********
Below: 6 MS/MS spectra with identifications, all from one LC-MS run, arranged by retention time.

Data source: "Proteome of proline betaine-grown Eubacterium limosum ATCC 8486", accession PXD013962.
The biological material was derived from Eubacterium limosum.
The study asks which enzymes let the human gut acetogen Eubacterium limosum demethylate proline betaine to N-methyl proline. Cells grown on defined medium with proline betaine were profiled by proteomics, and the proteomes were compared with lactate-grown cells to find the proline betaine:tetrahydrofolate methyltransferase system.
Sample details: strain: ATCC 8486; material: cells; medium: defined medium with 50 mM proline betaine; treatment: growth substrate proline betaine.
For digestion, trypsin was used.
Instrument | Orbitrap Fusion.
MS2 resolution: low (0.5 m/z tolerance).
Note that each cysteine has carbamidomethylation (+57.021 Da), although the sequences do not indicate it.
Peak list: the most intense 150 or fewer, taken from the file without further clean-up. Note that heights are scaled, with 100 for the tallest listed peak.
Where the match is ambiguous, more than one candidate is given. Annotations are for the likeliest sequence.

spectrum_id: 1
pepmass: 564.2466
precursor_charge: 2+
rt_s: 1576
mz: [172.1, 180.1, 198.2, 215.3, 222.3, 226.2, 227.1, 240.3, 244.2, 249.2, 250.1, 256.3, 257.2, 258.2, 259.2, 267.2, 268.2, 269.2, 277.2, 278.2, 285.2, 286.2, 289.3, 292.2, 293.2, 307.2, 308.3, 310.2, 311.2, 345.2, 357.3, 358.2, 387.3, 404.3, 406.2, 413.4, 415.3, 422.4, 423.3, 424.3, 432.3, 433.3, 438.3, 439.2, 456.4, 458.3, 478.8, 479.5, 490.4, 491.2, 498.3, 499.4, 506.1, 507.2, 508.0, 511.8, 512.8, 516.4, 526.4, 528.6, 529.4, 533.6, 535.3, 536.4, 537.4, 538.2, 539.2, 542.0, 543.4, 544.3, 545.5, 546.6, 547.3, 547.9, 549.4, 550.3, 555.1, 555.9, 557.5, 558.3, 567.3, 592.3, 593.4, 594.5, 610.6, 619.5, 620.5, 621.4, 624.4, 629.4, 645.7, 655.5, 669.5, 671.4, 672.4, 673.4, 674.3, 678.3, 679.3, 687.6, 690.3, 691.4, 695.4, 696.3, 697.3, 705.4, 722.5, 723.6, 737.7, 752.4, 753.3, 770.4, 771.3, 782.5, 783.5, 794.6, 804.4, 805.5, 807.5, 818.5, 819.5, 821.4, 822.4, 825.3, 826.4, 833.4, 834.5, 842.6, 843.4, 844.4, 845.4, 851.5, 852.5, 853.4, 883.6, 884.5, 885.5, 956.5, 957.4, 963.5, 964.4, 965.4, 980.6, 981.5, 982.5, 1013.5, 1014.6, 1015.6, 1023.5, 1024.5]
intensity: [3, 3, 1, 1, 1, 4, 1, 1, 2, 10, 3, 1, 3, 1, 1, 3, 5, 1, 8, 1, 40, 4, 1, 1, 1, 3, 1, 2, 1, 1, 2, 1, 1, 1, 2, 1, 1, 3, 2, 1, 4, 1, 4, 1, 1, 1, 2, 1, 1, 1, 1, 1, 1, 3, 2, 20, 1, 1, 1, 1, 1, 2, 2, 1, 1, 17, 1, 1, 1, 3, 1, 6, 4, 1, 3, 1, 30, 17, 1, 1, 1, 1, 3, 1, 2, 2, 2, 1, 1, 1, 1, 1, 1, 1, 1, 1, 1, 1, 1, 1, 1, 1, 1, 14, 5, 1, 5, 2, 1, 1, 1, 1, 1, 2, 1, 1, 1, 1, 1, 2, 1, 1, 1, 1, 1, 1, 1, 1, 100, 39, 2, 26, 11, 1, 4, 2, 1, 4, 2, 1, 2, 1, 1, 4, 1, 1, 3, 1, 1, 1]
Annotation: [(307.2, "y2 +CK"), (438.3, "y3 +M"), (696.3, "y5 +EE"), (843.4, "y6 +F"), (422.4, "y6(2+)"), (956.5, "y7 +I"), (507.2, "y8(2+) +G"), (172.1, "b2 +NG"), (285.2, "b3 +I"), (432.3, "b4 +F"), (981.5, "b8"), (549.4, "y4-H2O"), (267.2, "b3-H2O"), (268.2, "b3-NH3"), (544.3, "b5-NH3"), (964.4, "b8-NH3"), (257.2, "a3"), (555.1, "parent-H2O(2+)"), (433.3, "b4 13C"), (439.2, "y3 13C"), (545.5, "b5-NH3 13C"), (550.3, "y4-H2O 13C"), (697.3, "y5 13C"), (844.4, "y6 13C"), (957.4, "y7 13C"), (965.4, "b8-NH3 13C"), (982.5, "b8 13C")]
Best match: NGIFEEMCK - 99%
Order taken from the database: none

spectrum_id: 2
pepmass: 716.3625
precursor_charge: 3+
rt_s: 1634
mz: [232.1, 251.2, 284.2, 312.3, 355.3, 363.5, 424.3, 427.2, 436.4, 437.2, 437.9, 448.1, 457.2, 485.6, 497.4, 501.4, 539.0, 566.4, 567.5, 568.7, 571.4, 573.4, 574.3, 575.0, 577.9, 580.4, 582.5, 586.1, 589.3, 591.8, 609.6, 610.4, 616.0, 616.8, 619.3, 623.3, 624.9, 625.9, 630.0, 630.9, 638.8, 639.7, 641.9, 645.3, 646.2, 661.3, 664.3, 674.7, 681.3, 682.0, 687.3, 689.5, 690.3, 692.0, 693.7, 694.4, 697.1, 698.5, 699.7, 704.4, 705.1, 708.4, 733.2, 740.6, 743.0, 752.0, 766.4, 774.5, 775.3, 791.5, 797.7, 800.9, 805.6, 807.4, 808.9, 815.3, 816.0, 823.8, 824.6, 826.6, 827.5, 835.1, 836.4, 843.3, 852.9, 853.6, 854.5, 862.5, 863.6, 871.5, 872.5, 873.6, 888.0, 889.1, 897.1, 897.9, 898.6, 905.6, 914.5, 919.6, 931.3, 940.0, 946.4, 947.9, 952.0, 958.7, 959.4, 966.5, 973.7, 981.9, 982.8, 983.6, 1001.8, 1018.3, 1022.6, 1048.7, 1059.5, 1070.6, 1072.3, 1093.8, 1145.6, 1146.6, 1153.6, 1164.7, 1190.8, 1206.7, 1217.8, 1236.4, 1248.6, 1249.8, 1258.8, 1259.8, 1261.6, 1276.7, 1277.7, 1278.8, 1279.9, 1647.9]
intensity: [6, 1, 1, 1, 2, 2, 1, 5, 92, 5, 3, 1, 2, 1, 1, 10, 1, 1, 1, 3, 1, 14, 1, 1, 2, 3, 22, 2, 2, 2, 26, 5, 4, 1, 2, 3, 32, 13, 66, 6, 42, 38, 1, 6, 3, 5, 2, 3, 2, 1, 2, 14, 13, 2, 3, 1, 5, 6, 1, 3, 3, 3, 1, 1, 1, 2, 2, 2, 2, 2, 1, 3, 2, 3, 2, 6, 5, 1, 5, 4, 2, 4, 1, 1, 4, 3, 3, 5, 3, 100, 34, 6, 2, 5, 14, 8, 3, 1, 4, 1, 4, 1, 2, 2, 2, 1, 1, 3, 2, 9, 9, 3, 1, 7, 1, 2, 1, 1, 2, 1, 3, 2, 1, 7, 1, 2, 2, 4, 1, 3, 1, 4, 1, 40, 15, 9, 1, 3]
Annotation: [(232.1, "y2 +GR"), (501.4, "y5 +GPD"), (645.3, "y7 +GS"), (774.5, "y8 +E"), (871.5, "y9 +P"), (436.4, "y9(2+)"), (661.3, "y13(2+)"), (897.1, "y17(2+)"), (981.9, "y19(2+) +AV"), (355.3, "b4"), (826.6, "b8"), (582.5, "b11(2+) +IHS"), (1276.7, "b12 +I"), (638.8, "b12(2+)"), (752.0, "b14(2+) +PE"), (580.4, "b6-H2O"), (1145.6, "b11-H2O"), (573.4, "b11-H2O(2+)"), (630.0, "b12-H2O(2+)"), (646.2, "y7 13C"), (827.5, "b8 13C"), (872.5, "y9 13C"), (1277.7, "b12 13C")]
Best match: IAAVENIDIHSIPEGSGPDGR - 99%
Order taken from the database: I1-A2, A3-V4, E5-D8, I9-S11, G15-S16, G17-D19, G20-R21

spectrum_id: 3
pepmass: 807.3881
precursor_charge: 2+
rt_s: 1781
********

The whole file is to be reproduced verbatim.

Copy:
Below: 6 MS/MS spectra with identifications, all from one LC-MS run, arranged by retention time.

Data source: "Proteome of proline betaine-grown Eubacterium limosum ATCC 8486", accession PXD013962.
The biological material was derived from Eubacterium limosum.
The study asks which enzymes let the human gut acetogen Eubacterium limosum demethylate proline betaine to N-methyl proline. Cells grown on defined medium with proline betaine were profiled by proteomics, and the proteomes were compared with lactate-grown cells to find the proline betaine:tetrahydrofolate methyltransferase system.
Sample details: strain: ATCC 8486; material: cells; medium: defined medium with 50 mM proline betaine; treatment: growth substrate proline betaine.
For digestion, trypsin was used.
Instrument | Orbitrap Fusion.
MS2 resolution: low (0.5 m/z tolerance).
Note that each cysteine has carbamidomethylation (+57.021 Da), although the sequences do not indicate it.
Peak list: the most intense 150 or fewer, taken from the file without further clean-up. Note that heights are scaled, with 100 for the tallest listed peak.
Where the match is ambiguous, more than one candidate is given. Annotations are for the likeliest sequence.

spectrum_id: 1
pepmass: 564.2466
precursor_charge: 2+
rt_s: 1576
mz: [172.1, 180.1, 198.2, 215.3, 222.3, 226.2, 227.1, 240.3, 244.2, 249.2, 250.1, 256.3, 257.2, 258.2, 259.2, 267.2, 268.2, 269.2, 277.2, 278.2, 285.2, 286.2, 289.3, 292.2, 293.2, 307.2, 308.3, 310.2, 311.2, 345.2, 357.3, 358.2, 387.3, 404.3, 406.2, 413.4, 415.3, 422.4, 423.3, 424.3, 432.3, 433.3, 438.3, 439.2, 456.4, 458.3, 478.8, 479.5, 490.4, 491.2, 498.3, 499.4, 506.1, 507.2, 508.0, 511.8, 512.8, 516.4, 526.4, 528.6, 529.4, 533.6, 535.3, 536.4, 537.4, 538.2, 539.2, 542.0, 543.4, 544.3, 545.5, 546.6, 547.3, 547.9, 549.4, 550.3, 555.1, 555.9, 557.5, 558.3, 567.3, 592.3, 593.4, 594.5, 610.6, 619.5, 620.5, 621.4, 624.4, 629.4, 645.7, 655.5, 669.5, 671.4, 672.4, 673.4, 674.3, 678.3, 679.3, 687.6, 690.3, 691.4, 695.4, 696.3, 697.3, 705.4, 722.5, 723.6, 737.7, 752.4, 753.3, 770.4, 771.3, 782.5, 783.5, 794.6, 804.4, 805.5, 807.5, 818.5, 819.5, 821.4, 822.4, 825.3, 826.4, 833.4, 834.5, 842.6, 843.4, 844.4, 845.4, 851.5, 852.5, 853.4, 883.6, 884.5, 885.5, 956.5, 957.4, 963.5, 964.4, 965.4, 980.6, 981.5, 982.5, 1013.5, 1014.6, 1015.6, 1023.5, 1024.5]
intensity: [3, 3, 1, 1, 1, 4, 1, 1, 2, 10, 3, 1, 3, 1, 1, 3, 5, 1, 8, 1, 40, 4, 1, 1, 1, 3, 1, 2, 1, 1, 2, 1, 1, 1, 2, 1, 1, 3, 2, 1, 4, 1, 4, 1, 1, 1, 2, 1, 1, 1, 1, 1, 1, 3, 2, 20, 1, 1, 1, 1, 1, 2, 2, 1, 1, 17, 1, 1, 1, 3, 1, 6, 4, 1, 3, 1, 30, 17, 1, 1, 1, 1, 3, 1, 2, 2, 2, 1, 1, 1, 1, 1, 1, 1, 1, 1, 1, 1, 1, 1, 1, 1, 1, 14, 5, 1, 5, 2, 1, 1, 1, 1, 1, 2, 1, 1, 1, 1, 1, 2, 1, 1, 1, 1, 1, 1, 1, 1, 100, 39, 2, 26, 11, 1, 4, 2, 1, 4, 2, 1, 2, 1, 1, 4, 1, 1, 3, 1, 1, 1]
Annotation: [(307.2, "y2 +CK"), (438.3, "y3 +M"), (696.3, "y5 +EE"), (843.4, "y6 +F"), (422.4, "y6(2+)"), (956.5, "y7 +I"), (507.2, "y8(2+) +G"), (172.1, "b2 +NG"), (285.2, "b3 +I"), (432.3, "b4 +F"), (981.5, "b8"), (549.4, "y4-H2O"), (267.2, "b3-H2O"), (268.2, "b3-NH3"), (544.3, "b5-NH3"), (964.4, "b8-NH3"), (257.2, "a3"), (555.1, "parent-H2O(2+)"), (433.3, "b4 13C"), (439.2, "y3 13C"), (545.5, "b5-NH3 13C"), (550.3, "y4-H2O 13C"), (697.3, "y5 13C"), (844.4, "y6 13C"), (957.4, "y7 13C"), (965.4, "b8-NH3 13C"), (982.5, "b8 13C")]
Best match: NGIFEEMCK - 99%
Order taken from the database: none

spectrum_id: 2
pepmass: 716.3625
precursor_charge: 3+
rt_s: 1634
mz: [232.1, 251.2, 284.2, 312.3, 355.3, 363.5, 424.3, 427.2, 436.4, 437.2, 437.9, 448.1, 457.2, 485.6, 497.4, 501.4, 539.0, 566.4, 567.5, 568.7, 571.4, 573.4, 574.3, 575.0, 577.9, 580.4, 582.5, 586.1, 589.3, 591.8, 609.6, 610.4, 616.0, 616.8, 619.3, 623.3, 624.9, 625.9, 630.0, 630.9, 638.8, 639.7, 641.9, 645.3, 646.2, 661.3, 664.3, 674.7, 681.3, 682.0, 687.3, 689.5, 690.3, 692.0, 693.7, 694.4, 697.1, 698.5, 699.7, 704.4, 705.1, 708.4, 733.2, 740.6, 743.0, 752.0, 766.4, 774.5, 775.3, 791.5, 797.7, 800.9, 805.6, 807.4, 808.9, 815.3, 816.0, 823.8, 824.6, 826.6, 827.5, 835.1, 836.4, 843.3, 852.9, 853.6, 854.5, 862.5, 863.6, 871.5, 872.5, 873.6, 888.0, 889.1, 897.1, 897.9, 898.6, 905.6, 914.5, 919.6, 931.3, 940.0, 946.4, 947.9, 952.0, 958.7, 959.4, 966.5, 973.7, 981.9, 982.8, 983.6, 1001.8, 1018.3, 1022.6, 1048.7, 1059.5, 1070.6, 1072.3, 1093.8, 1145.6, 1146.6, 1153.6, 1164.7, 1190.8, 1206.7, 1217.8, 1236.4, 1248.6, 1249.8, 1258.8, 1259.8, 1261.6, 1276.7, 1277.7, 1278.8, 1279.9, 1647.9]
intensity: [6, 1, 1, 1, 2, 2, 1, 5, 92, 5, 3, 1, 2, 1, 1, 10, 1, 1, 1, 3, 1, 14, 1, 1, 2, 3, 22, 2, 2, 2, 26, 5, 4, 1, 2, 3, 32, 13, 66, 6, 42, 38, 1, 6, 3, 5, 2, 3, 2, 1, 2, 14, 13, 2, 3, 1, 5, 6, 1, 3, 3, 3, 1, 1, 1, 2, 2, 2, 2, 2, 1, 3, 2, 3, 2, 6, 5, 1, 5, 4, 2, 4, 1, 1, 4, 3, 3, 5, 3, 100, 34, 6, 2, 5, 14, 8, 3, 1, 4, 1, 4, 1, 2, 2, 2, 1, 1, 3, 2, 9, 9, 3, 1, 7, 1, 2, 1, 1, 2, 1, 3, 2, 1, 7, 1, 2, 2, 4, 1, 3, 1, 4, 1, 40, 15, 9, 1, 3]
Annotation: [(232.1, "y2 +GR"), (501.4, "y5 +GPD"), (645.3, "y7 +GS"), (774.5, "y8 +E"), (871.5, "y9 +P"), (436.4, "y9(2+)"), (661.3, "y13(2+)"), (897.1, "y17(2+)"), (981.9, "y19(2+) +AV"), (355.3, "b4"), (826.6, "b8"), (582.5, "b11(2+) +IHS"), (1276.7, "b12 +I"), (638.8, "b12(2+)"), (752.0, "b14(2+) +PE"), (580.4, "b6-H2O"), (1145.6, "b11-H2O"), (573.4, "b11-H2O(2+)"), (630.0, "b12-H2O(2+)"), (646.2, "y7 13C"), (827.5, "b8 13C"), (872.5, "y9 13C"), (1277.7, "b12 13C")]
Best match: IAAVENIDIHSIPEGSGPDGR - 99%
Order taken from the database: I1-A2, A3-V4, E5-D8, I9-S11, G15-S16, G17-D19, G20-R21

spectrum_id: 3
pepmass: 807.3881
precursor_charge: 2+
rt_s: 1781